clack… clack… click.
I’m sitting on my prayer mat in the dark, absentmindedly fondling my favourite prayer beads. They’re a lovey blue opal stone with silver markers and a braided chain tail — a souvenir from our honeymoon in Turkey. I bought them in the old souq right next to the Blue Mosque, from a vendor hidden in a dark corner. Patterned, red pashminas covered his folding table and the contrast made the blue beads jump out in the dim light. Full of blissful newlywed arrogance, we haggled — throwing in French and Arabic words as if other languages could better get our point across. In the end, it was simple hand gestures that made everyone happy.
In my solitary reverie, my mind wanders and I start constructing my next blog post. How will it begin? What’s the best way to reflect on my stay here in Kuwait? Should I pull out the orientalized movie stereotype and refer to the adhaan echoing out over the hot desert? Perhaps it’s better to describe the earthy, human smells as throngs of worshipers push their way past me, spilling onto the dusty street after a night of prayer?
A sea of men in their white dishdashas and women in their black elabourate, gold-detailed abayas? Or maybe the dueling city neon lights — minarets that shine a path to Allah while garish signs advertise MacDonald’s, H&M, Parisian Fashion Houses, Marks and Spencer, and Starbucks coffee? Palm trees heavy with sweet dates and desert grasses that feel refreshing, bouncy and amazing on bare feet? Hearing the Qur’an being played from the kitchen while we watch the events in Libya unfold on Al-Jazeera? Smelling the salt water as a hot wind blows from the bay across the Cornishe? The joys of sharing the iftar meal with family and friends?
Eventually, the decision is made for me. Just like in the movies, a voice pierces the darkness and calls the faithful to prayer. As the dawn kisses the black sky, another voice joins him in the call to prayer — and then, another. The staggered round of adhaans echo across this part of the city, sounding completely at ease — a natural part of the day, comforting like a warm shawl.
I never grew up with the call to prayer being announced publicly five times a day — and so there’s a part of me that finds it impossible not to be in love with and perhaps exotify, Muslim culture. I get giddy and chills.
I’m a Muslim visiting a Muslim-majority country. But I’m also a tourist. An excited one at that. I’m burning through my camera battery on a daily basis and have already gone over 7 gigs of pictures and video in less than a week. This time my tour of Kuwait is limited to the mosque and exploring the sights of Ramadan. Thus far, it’s been very religion-oriented — making for interesting tourist blunders.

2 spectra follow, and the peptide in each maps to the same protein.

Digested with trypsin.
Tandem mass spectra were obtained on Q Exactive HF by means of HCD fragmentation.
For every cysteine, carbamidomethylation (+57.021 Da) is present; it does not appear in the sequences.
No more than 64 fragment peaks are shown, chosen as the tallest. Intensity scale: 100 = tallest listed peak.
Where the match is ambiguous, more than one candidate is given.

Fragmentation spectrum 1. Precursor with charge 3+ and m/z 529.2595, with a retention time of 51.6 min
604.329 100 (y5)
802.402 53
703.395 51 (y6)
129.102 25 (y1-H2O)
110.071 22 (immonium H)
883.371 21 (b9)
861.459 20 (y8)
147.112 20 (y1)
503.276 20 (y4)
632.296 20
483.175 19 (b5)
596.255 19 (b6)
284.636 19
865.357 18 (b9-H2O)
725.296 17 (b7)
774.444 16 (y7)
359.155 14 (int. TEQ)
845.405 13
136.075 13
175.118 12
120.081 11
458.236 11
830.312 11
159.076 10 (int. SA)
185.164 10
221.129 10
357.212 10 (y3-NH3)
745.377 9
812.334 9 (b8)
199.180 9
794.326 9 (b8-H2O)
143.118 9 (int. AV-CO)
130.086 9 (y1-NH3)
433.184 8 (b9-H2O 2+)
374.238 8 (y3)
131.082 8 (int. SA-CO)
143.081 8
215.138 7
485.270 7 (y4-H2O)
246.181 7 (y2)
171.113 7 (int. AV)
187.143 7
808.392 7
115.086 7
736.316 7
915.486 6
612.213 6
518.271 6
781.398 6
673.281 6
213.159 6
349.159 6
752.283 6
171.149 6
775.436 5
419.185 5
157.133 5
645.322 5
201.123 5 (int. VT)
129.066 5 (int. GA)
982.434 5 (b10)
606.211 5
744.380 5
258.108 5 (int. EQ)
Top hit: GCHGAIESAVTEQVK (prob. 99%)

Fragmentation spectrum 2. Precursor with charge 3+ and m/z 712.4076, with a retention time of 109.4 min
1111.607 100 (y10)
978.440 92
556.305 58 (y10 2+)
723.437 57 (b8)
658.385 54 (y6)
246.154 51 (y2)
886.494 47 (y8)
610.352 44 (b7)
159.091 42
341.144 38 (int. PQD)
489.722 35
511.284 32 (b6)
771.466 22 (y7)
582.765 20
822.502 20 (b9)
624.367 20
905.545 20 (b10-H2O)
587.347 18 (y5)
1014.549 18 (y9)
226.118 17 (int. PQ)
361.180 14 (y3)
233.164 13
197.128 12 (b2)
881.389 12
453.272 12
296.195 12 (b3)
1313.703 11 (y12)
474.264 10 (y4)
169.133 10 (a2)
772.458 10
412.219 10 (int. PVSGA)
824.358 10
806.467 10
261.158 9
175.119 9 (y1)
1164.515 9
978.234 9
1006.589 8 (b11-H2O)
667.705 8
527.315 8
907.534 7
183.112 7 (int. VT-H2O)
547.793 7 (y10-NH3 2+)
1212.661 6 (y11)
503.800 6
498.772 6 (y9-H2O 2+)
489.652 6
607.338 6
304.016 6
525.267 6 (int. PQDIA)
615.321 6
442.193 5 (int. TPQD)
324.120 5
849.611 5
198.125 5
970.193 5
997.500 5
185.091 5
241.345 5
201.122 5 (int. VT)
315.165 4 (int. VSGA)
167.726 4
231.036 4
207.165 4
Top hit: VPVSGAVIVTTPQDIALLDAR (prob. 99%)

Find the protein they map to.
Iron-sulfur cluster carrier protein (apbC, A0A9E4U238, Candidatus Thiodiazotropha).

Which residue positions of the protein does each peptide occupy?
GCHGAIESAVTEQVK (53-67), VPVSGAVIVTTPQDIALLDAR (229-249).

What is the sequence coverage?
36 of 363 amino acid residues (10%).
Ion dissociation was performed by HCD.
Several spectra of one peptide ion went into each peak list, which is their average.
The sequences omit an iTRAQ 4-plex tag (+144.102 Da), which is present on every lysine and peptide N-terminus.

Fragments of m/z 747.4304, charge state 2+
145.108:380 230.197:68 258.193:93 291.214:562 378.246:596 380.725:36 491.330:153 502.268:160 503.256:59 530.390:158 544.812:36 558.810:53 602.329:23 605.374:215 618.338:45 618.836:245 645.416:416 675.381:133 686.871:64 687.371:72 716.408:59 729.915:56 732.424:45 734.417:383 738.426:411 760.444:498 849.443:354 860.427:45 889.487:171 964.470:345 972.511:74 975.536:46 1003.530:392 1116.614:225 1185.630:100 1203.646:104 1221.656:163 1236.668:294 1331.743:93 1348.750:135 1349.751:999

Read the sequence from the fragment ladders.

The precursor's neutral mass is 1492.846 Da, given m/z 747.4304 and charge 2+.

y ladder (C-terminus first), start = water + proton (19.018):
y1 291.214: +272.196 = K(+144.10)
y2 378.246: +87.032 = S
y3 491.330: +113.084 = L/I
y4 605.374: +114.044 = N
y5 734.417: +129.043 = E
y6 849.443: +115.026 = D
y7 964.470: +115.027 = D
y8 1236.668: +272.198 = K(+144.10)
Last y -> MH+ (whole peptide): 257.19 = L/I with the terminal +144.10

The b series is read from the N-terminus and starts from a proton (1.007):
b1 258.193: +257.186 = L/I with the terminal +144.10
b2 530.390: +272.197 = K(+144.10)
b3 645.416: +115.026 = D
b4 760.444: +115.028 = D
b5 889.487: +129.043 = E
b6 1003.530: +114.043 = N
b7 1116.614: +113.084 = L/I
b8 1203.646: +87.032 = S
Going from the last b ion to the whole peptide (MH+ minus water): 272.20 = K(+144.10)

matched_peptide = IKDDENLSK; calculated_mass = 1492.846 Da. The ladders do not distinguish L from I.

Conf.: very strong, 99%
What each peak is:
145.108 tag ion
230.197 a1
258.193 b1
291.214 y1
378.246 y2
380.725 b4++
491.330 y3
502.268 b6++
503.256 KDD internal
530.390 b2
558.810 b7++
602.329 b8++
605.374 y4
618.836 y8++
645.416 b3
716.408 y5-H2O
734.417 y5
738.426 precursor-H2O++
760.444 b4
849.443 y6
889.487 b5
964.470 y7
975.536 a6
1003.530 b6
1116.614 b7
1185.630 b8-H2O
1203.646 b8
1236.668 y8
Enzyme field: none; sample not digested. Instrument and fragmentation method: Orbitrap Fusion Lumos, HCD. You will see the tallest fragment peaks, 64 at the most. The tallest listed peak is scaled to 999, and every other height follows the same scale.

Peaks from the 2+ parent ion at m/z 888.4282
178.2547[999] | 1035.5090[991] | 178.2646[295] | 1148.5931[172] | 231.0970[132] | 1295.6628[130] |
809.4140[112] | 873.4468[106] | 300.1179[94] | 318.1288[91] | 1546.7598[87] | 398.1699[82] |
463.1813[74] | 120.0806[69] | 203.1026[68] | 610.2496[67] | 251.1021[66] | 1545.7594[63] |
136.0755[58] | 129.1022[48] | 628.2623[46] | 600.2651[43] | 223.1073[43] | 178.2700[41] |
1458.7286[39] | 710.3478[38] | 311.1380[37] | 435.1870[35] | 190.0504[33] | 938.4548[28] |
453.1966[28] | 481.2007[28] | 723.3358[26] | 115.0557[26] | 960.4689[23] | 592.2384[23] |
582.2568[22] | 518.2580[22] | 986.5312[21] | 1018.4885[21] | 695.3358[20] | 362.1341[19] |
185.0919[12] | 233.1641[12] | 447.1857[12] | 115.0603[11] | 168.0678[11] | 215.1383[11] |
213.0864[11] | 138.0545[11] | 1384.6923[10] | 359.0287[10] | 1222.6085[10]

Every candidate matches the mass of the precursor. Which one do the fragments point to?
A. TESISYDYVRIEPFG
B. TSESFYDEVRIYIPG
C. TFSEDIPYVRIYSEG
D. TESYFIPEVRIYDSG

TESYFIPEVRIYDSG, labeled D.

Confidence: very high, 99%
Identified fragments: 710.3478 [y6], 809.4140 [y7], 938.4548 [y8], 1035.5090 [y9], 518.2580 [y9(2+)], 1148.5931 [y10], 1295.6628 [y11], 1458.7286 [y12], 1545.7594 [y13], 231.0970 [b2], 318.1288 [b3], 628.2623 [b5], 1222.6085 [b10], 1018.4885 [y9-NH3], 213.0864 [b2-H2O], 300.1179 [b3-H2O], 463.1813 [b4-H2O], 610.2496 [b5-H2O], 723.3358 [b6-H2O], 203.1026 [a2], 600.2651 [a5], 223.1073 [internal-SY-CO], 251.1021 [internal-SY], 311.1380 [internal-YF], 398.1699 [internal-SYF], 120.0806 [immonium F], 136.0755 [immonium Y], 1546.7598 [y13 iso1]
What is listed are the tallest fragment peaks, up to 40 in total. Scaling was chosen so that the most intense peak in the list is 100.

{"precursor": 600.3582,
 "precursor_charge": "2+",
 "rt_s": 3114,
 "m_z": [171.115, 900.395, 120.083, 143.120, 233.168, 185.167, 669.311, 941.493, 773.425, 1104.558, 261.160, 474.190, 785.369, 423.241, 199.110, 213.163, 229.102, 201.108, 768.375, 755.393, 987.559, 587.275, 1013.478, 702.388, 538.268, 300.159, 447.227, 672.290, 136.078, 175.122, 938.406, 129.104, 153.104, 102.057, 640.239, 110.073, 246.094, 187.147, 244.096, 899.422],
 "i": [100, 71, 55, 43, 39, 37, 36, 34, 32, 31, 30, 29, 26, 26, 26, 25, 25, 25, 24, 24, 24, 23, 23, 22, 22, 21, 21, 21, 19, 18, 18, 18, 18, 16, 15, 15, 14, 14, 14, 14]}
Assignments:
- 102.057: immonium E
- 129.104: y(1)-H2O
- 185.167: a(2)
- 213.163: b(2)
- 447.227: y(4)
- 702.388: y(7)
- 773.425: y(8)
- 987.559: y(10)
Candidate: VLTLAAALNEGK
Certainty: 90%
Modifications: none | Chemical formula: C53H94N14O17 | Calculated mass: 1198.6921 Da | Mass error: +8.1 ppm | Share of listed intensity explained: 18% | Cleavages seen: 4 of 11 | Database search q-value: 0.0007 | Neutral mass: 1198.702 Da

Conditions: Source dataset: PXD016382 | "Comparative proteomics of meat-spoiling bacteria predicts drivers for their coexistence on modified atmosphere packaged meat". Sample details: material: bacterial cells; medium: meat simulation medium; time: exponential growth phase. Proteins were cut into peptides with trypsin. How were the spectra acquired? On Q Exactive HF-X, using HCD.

Maybe I shouldn’t have, but I raised an eyebrow the first time I heard the adhaan being replaced with the theme song to the epic film The Message in an upscale, touristy restaurant for the benefit of not offending non-Muslims. And perhaps I also shouldn’t have been surprised and embarrassed when I was asked not to take pictures of the Grand Mosque — forgetting as an ignorant tourist that perhaps not every woman wants her photo up on my blog.
But seeing that I am a woman, excluded from the male experience of the mosque, it certainly calls the recent 30mosques controversy into question. My only record of these events will be from the women’s section. If identities are hidden and everyone is covered, what are my rights as a tourist and as a practitioner? Would it be different if I were a photographer for Boston.com? (to be fair, I’ve seen many people snapping pictures and heard one being taken of me. When you’re a part of a 100,000-person event, it’s hard not to take a keepsake for Facebook).
It may be a combination of othering and over-appreciating Muslim/Arab culture, or perhaps it’s just my absolute joy and comfort at being in a Muslim-majority country during Ramadan. My absolute privileged too. Cultural misappropriation? But like any souvenir, there’s something extra special with owning a set of prayer beads from Turkey, buying an abaya in Kuwait or hearing the call to prayer live from the streets instead of recorded from your computer.
These objects and memories hold special meaning for me. An important time in my life. Sights and sounds I never thought I would see or hear. I certainly don’t think that prayer beads originating from a Muslim country makes them “authentic.” I didn’t come here to find the “authentic” Islam. Religion is deeply personal — and the only reason hearing the adhaan live breaks my heart and causes my soul to lift up, instead of being filed away as background noise, is because I’m at a place spiritually where I long to hear it.
All this in a non-post to say that while focusing on my religion, I also can’t help being a silly tourist too.